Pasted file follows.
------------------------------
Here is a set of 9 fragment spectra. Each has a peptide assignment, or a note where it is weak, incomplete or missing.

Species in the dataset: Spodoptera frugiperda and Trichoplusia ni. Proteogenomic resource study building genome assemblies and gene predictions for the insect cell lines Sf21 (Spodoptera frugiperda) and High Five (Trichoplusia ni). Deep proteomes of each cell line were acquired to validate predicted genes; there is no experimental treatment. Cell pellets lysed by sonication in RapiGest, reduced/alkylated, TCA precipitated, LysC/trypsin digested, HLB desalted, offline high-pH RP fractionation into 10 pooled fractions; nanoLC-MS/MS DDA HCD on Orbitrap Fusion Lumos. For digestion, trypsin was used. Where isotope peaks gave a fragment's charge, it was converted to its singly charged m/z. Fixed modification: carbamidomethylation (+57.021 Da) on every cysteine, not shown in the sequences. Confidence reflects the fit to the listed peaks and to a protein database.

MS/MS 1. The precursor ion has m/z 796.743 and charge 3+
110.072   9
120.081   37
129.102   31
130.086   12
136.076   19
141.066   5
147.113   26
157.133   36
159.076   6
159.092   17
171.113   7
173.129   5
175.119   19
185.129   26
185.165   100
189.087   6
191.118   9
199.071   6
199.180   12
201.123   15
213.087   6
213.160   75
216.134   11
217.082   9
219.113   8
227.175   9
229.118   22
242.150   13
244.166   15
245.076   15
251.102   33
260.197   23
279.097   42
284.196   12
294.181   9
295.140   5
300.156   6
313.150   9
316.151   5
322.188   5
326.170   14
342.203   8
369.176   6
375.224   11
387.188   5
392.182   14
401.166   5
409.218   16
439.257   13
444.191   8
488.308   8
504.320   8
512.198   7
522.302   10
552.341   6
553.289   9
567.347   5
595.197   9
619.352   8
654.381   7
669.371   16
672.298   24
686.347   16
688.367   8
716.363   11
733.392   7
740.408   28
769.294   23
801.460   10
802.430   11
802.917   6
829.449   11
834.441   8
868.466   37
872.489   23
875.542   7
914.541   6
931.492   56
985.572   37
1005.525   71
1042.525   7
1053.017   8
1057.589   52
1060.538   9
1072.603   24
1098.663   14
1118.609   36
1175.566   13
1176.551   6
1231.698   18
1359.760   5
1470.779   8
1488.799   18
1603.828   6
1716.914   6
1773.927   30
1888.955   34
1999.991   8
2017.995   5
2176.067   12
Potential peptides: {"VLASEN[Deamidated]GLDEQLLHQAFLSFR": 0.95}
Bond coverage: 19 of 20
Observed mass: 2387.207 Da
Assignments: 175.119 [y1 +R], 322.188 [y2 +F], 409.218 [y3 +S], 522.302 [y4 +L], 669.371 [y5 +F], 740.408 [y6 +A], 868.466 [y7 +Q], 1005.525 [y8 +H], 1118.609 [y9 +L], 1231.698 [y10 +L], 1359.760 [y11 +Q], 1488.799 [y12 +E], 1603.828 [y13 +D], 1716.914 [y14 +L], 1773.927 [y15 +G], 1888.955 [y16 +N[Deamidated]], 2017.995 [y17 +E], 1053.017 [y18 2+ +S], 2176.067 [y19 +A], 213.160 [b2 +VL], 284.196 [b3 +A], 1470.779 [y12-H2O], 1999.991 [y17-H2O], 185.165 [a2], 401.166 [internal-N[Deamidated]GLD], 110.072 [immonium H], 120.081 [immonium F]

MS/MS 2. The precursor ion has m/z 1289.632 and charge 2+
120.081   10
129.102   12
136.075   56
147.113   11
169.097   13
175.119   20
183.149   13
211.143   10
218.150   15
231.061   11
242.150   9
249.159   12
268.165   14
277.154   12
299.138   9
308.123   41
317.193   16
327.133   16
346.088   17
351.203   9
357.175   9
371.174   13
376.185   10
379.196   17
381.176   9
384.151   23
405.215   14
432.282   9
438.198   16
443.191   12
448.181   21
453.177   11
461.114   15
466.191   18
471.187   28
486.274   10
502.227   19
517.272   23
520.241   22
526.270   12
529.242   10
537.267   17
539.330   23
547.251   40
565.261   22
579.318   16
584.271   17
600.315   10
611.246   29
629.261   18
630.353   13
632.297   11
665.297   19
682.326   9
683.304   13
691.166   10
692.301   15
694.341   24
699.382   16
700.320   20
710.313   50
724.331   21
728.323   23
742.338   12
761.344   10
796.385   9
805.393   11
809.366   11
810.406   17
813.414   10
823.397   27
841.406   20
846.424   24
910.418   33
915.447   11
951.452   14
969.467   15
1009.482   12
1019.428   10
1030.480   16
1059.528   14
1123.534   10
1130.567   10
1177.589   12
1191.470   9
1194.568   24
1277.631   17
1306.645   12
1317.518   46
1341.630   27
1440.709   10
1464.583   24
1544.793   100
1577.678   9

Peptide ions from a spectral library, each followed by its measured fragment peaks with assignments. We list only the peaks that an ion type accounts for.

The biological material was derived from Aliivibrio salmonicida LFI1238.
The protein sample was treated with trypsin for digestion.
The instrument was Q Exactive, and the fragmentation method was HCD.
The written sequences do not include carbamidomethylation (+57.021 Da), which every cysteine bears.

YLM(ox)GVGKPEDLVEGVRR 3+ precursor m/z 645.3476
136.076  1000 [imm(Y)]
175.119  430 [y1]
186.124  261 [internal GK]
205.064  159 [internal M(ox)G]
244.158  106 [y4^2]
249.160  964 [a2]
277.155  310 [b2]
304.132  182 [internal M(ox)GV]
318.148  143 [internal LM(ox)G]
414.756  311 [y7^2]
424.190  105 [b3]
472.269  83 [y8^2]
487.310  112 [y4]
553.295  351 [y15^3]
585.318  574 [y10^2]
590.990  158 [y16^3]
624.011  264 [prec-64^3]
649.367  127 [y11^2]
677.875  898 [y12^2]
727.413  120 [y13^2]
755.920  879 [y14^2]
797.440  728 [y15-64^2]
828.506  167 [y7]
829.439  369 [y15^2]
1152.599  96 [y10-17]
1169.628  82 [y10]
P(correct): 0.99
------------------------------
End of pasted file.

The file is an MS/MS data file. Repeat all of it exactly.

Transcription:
Here is a set of 9 fragment spectra. Each has a peptide assignment, or a note where it is weak, incomplete or missing.

Species in the dataset: Spodoptera frugiperda and Trichoplusia ni. Proteogenomic resource study building genome assemblies and gene predictions for the insect cell lines Sf21 (Spodoptera frugiperda) and High Five (Trichoplusia ni). Deep proteomes of each cell line were acquired to validate predicted genes; there is no experimental treatment. Cell pellets lysed by sonication in RapiGest, reduced/alkylated, TCA precipitated, LysC/trypsin digested, HLB desalted, offline high-pH RP fractionation into 10 pooled fractions; nanoLC-MS/MS DDA HCD on Orbitrap Fusion Lumos. For digestion, trypsin was used. Where isotope peaks gave a fragment's charge, it was converted to its singly charged m/z. Fixed modification: carbamidomethylation (+57.021 Da) on every cysteine, not shown in the sequences. Confidence reflects the fit to the listed peaks and to a protein database.

MS/MS 1. The precursor ion has m/z 796.743 and charge 3+
110.072   9
120.081   37
129.102   31
130.086   12
136.076   19
141.066   5
147.113   26
157.133   36
159.076   6
159.092   17
171.113   7
173.129   5
175.119   19
185.129   26
185.165   100
189.087   6
191.118   9
199.071   6
199.180   12
201.123   15
213.087   6
213.160   75
216.134   11
217.082   9
219.113   8
227.175   9
229.118   22
242.150   13
244.166   15
245.076   15
251.102   33
260.197   23
279.097   42
284.196   12
294.181   9
295.140   5
300.156   6
313.150   9
316.151   5
322.188   5
326.170   14
342.203   8
369.176   6
375.224   11
387.188   5
392.182   14
401.166   5
409.218   16
439.257   13
444.191   8
488.308   8
504.320   8
512.198   7
522.302   10
552.341   6
553.289   9
567.347   5
595.197   9
619.352   8
654.381   7
669.371   16
672.298   24
686.347   16
688.367   8
716.363   11
733.392   7
740.408   28
769.294   23
801.460   10
802.430   11
802.917   6
829.449   11
834.441   8
868.466   37
872.489   23
875.542   7
914.541   6
931.492   56
985.572   37
1005.525   71
1042.525   7
1053.017   8
1057.589   52
1060.538   9
1072.603   24
1098.663   14
1118.609   36
1175.566   13
1176.551   6
1231.698   18
1359.760   5
1470.779   8
1488.799   18
1603.828   6
1716.914   6
1773.927   30
1888.955   34
1999.991   8
2017.995   5
2176.067   12
Potential peptides: {"VLASEN[Deamidated]GLDEQLLHQAFLSFR": 0.95}
Bond coverage: 19 of 20
Observed mass: 2387.207 Da
Assignments: 175.119 [y1 +R], 322.188 [y2 +F], 409.218 [y3 +S], 522.302 [y4 +L], 669.371 [y5 +F], 740.408 [y6 +A], 868.466 [y7 +Q], 1005.525 [y8 +H], 1118.609 [y9 +L], 1231.698 [y10 +L], 1359.760 [y11 +Q], 1488.799 [y12 +E], 1603.828 [y13 +D], 1716.914 [y14 +L], 1773.927 [y15 +G], 1888.955 [y16 +N[Deamidated]], 2017.995 [y17 +E], 1053.017 [y18 2+ +S], 2176.067 [y19 +A], 213.160 [b2 +VL], 284.196 [b3 +A], 1470.779 [y12-H2O], 1999.991 [y17-H2O], 185.165 [a2], 401.166 [internal-N[Deamidated]GLD], 110.072 [immonium H], 120.081 [immonium F]

MS/MS 2. The precursor ion has m/z 1289.632 and charge 2+
120.081   10
129.102   12
136.075   56
147.113   11
169.097   13
175.119   20
183.149   13
211.143   10
218.150   15
231.061   11
242.150   9
249.159   12
268.165   14
277.154   12
299.138   9
308.123   41
317.193   16
327.133   16
346.088   17
351.203   9
357.175   9
371.174   13
376.185   10
379.196   17
381.176   9
384.151   23
405.215   14
432.282   9
438.198   16
443.191   12
448.181   21
453.177   11
461.114   15
466.191   18
471.187   28
486.274   10
502.227   19
517.272   23
520.241   22
526.270   12
529.242   10
537.267   17
539.330   23
547.251   40
565.261   22
579.318   16
584.271   17
600.315   10
611.246   29
629.261   18
630.353   13
632.297   11
665.297   19
682.326   9
683.304   13
691.166   10
692.301   15
694.341   24
699.382   16
700.320   20
710.313   50
724.331   21
728.323   23
742.338   12
761.344   10
796.385   9
805.393   11
809.366   11
810.406   17
813.414   10
823.397   27
841.406   20
846.424   24
910.418   33
915.447   11
951.452   14
969.467   15
1009.482   12
1019.428   10
1030.480   16
1059.528   14
1123.534   10
1130.567   10
1177.589   12
1191.470   9
1194.568   24
1277.631   17
1306.645   12
1317.518   46
1341.630   27
1440.709   10
1464.583   24
1544.793   100
1577.678   9

Peptide ions from a spectral library, each followed by its measured fragment peaks with assignments. We list only the peaks that an ion type accounts for.

The biological material was derived from Aliivibrio salmonicida LFI1238.
The protein sample was treated with trypsin for digestion.
The instrument was Q Exactive, and the fragmentation method was HCD.
The written sequences do not include carbamidomethylation (+57.021 Da), which every cysteine bears.

YLM(ox)GVGKPEDLVEGVRR 3+ precursor m/z 645.3476
136.076  1000 [imm(Y)]
175.119  430 [y1]
186.124  261 [internal GK]
205.064  159 [internal M(ox)G]
244.158  106 [y4^2]
249.160  964 [a2]
277.155  310 [b2]
304.132  182 [internal M(ox)GV]
318.148  143 [internal LM(ox)G]
414.756  311 [y7^2]
424.190  105 [b3]
472.269  83 [y8^2]
487.310  112 [y4]
553.295  351 [y15^3]
585.318  574 [y10^2]
590.990  158 [y16^3]
624.011  264 [prec-64^3]
649.367  127 [y11^2]
677.875  898 [y12^2]
727.413  120 [y13^2]
755.920  879 [y14^2]
797.440  728 [y15-64^2]
828.506  167 [y7]
829.439  369 [y15^2]
1152.599  96 [y10-17]
1169.628  82 [y10]
P(correct): 0.99